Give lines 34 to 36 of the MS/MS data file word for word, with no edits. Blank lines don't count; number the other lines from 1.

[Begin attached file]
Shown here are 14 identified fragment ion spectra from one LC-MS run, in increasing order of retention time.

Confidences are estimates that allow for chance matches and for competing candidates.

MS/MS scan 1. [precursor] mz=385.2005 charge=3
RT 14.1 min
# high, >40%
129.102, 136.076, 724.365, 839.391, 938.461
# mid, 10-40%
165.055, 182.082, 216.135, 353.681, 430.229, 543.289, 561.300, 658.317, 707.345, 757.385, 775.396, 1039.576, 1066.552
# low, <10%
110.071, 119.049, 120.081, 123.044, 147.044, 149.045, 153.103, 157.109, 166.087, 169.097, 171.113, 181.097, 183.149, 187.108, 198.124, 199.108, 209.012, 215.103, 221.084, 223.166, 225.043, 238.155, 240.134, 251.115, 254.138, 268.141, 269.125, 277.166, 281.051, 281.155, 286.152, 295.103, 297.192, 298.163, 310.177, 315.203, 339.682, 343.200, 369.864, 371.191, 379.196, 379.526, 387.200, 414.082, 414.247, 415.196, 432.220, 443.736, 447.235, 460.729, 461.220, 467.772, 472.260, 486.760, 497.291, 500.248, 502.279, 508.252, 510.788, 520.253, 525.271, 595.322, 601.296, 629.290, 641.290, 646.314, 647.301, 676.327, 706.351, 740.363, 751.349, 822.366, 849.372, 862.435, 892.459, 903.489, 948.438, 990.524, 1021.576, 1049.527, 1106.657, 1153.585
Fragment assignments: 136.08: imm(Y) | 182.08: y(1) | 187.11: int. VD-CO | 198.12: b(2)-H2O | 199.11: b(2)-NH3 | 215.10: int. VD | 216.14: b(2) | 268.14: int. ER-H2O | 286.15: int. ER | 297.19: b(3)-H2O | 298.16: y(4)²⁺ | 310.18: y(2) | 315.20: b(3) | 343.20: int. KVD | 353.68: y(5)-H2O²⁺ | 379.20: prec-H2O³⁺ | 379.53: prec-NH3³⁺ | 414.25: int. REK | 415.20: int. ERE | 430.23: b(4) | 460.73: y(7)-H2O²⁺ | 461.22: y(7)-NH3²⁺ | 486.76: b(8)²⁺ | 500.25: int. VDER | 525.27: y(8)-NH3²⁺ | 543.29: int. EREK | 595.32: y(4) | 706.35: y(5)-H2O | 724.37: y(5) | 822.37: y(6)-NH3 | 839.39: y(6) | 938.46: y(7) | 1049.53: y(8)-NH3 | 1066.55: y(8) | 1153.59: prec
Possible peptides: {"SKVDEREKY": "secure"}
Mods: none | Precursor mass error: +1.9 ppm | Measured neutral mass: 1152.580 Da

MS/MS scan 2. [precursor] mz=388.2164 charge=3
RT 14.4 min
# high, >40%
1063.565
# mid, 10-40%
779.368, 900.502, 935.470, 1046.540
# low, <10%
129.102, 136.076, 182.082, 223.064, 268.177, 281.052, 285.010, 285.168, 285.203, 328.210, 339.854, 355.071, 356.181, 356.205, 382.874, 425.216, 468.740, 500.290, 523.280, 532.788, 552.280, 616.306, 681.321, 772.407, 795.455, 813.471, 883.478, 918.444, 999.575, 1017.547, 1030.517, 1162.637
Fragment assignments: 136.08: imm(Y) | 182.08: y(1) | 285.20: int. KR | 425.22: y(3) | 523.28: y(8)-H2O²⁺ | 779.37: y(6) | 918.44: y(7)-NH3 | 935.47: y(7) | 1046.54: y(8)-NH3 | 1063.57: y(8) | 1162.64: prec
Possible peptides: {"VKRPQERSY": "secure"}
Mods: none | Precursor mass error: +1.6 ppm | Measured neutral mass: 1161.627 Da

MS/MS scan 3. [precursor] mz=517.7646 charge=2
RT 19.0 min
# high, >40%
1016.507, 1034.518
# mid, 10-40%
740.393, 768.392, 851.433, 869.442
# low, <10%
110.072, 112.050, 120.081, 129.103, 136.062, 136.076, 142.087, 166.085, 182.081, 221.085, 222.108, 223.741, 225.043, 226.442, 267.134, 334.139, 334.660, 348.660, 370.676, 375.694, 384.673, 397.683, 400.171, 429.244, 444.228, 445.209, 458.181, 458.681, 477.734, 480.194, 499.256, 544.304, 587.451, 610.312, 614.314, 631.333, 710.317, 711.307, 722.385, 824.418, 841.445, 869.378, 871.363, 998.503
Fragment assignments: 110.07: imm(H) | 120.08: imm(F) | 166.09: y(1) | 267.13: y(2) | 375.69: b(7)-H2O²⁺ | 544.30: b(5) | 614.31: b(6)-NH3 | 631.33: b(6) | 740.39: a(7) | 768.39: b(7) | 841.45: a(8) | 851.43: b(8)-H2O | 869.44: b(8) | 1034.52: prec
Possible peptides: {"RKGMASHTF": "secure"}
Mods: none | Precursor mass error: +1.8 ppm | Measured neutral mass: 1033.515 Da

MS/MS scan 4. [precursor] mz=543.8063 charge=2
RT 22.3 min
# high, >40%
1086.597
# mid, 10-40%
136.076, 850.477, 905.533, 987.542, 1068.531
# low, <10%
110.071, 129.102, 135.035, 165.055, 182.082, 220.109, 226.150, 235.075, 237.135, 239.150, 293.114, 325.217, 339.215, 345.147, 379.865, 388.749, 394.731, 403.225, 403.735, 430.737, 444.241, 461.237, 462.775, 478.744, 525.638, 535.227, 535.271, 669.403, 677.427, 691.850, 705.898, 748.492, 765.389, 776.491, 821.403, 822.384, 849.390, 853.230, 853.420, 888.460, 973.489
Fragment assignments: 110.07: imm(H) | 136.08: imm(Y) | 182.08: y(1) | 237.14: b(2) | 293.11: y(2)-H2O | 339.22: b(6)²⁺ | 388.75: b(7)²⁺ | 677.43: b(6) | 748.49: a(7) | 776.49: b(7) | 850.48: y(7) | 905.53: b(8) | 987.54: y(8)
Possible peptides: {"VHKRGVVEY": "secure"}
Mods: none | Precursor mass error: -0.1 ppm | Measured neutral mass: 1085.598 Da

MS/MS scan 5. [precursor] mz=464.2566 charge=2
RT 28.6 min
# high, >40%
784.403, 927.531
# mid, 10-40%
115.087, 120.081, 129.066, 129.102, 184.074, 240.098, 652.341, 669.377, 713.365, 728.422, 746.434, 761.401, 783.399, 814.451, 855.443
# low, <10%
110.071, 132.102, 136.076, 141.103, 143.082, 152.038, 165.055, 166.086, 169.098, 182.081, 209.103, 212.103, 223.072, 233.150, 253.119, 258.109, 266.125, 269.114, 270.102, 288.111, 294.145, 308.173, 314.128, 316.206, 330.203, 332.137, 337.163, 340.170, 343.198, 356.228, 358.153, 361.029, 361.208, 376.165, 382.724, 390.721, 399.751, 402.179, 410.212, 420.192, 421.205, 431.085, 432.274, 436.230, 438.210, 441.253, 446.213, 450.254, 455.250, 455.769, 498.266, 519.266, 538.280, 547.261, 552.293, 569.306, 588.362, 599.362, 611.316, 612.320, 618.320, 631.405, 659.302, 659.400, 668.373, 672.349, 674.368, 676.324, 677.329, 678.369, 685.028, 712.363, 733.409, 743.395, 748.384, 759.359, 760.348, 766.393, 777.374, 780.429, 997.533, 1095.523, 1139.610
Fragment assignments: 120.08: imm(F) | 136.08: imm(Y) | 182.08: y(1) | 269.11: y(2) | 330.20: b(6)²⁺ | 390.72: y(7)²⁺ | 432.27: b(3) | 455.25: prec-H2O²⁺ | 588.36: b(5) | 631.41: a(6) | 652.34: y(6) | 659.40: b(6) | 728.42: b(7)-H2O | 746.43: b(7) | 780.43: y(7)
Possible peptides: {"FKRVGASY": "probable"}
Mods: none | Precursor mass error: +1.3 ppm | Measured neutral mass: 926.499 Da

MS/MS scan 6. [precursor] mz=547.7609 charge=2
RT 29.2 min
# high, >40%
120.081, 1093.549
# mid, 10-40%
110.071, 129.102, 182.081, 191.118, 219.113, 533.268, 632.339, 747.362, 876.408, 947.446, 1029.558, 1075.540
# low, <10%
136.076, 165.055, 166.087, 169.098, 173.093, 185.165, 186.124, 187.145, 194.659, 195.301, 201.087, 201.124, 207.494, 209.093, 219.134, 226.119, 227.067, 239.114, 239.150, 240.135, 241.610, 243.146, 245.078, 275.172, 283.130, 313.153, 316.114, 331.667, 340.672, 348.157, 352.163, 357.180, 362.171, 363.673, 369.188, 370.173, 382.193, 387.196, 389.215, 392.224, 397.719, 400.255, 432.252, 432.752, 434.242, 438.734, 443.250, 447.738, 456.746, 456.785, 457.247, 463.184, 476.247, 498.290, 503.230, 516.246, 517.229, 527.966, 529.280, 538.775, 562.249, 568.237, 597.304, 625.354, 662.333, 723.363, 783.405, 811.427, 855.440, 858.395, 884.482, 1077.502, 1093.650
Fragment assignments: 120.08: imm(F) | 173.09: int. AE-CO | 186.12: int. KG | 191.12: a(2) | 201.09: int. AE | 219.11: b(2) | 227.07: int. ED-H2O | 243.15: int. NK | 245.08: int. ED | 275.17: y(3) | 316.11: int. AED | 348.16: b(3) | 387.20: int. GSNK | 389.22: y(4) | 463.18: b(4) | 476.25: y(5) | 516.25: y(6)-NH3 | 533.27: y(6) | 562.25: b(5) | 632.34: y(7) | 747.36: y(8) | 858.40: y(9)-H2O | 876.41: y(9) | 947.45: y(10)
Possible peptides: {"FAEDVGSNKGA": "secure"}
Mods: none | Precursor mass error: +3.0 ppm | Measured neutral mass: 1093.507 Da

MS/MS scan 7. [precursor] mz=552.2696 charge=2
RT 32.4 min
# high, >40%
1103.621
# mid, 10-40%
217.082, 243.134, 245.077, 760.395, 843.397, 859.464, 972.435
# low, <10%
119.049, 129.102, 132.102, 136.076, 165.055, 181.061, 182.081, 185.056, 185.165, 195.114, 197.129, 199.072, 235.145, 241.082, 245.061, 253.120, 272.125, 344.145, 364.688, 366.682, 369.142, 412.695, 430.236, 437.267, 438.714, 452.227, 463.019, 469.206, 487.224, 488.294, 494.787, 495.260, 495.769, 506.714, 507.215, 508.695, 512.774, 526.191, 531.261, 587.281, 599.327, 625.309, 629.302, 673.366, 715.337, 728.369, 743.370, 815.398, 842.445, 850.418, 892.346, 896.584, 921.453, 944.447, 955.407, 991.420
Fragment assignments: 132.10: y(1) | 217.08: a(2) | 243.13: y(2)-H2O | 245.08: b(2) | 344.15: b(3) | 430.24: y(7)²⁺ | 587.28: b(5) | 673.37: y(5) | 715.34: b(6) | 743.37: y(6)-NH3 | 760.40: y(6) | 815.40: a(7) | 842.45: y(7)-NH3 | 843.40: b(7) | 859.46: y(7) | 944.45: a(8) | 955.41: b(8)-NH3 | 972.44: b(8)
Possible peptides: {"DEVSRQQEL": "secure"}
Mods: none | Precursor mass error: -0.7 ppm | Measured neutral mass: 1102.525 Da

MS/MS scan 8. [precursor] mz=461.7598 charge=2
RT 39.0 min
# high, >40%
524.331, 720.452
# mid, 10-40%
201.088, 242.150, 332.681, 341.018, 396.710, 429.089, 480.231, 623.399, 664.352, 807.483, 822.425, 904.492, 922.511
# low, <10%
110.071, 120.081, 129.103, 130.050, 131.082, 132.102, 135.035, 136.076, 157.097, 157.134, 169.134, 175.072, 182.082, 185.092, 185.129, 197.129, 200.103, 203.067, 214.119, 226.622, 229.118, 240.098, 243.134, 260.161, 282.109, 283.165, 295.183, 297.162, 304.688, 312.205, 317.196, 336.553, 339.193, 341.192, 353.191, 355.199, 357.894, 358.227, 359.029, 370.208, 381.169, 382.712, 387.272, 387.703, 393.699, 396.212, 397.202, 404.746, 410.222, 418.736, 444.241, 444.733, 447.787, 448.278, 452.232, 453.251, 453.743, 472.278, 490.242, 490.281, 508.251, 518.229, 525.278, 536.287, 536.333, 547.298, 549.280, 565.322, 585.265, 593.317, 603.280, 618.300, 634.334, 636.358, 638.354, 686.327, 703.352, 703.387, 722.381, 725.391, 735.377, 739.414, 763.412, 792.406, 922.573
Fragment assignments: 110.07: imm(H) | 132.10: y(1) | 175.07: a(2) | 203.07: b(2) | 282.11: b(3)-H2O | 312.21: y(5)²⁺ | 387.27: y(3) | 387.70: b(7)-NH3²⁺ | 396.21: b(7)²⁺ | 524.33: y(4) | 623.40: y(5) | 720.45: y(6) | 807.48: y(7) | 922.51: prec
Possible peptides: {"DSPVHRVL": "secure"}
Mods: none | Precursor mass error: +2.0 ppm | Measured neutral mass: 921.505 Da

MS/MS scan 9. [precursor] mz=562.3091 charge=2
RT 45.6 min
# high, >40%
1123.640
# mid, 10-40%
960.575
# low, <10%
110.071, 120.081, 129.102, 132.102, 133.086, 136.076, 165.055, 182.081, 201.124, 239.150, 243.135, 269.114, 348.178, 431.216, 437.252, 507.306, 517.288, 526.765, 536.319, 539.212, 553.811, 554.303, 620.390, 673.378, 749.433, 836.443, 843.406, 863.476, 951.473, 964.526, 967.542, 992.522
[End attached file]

Possible peptides: {"RKGMASHTF": "secure"}
Mods: none | Precursor mass error: +1.8 ppm | Measured neutral mass: 1033.515 Da

MS/MS scan 4. [precursor] mz=543.8063 charge=2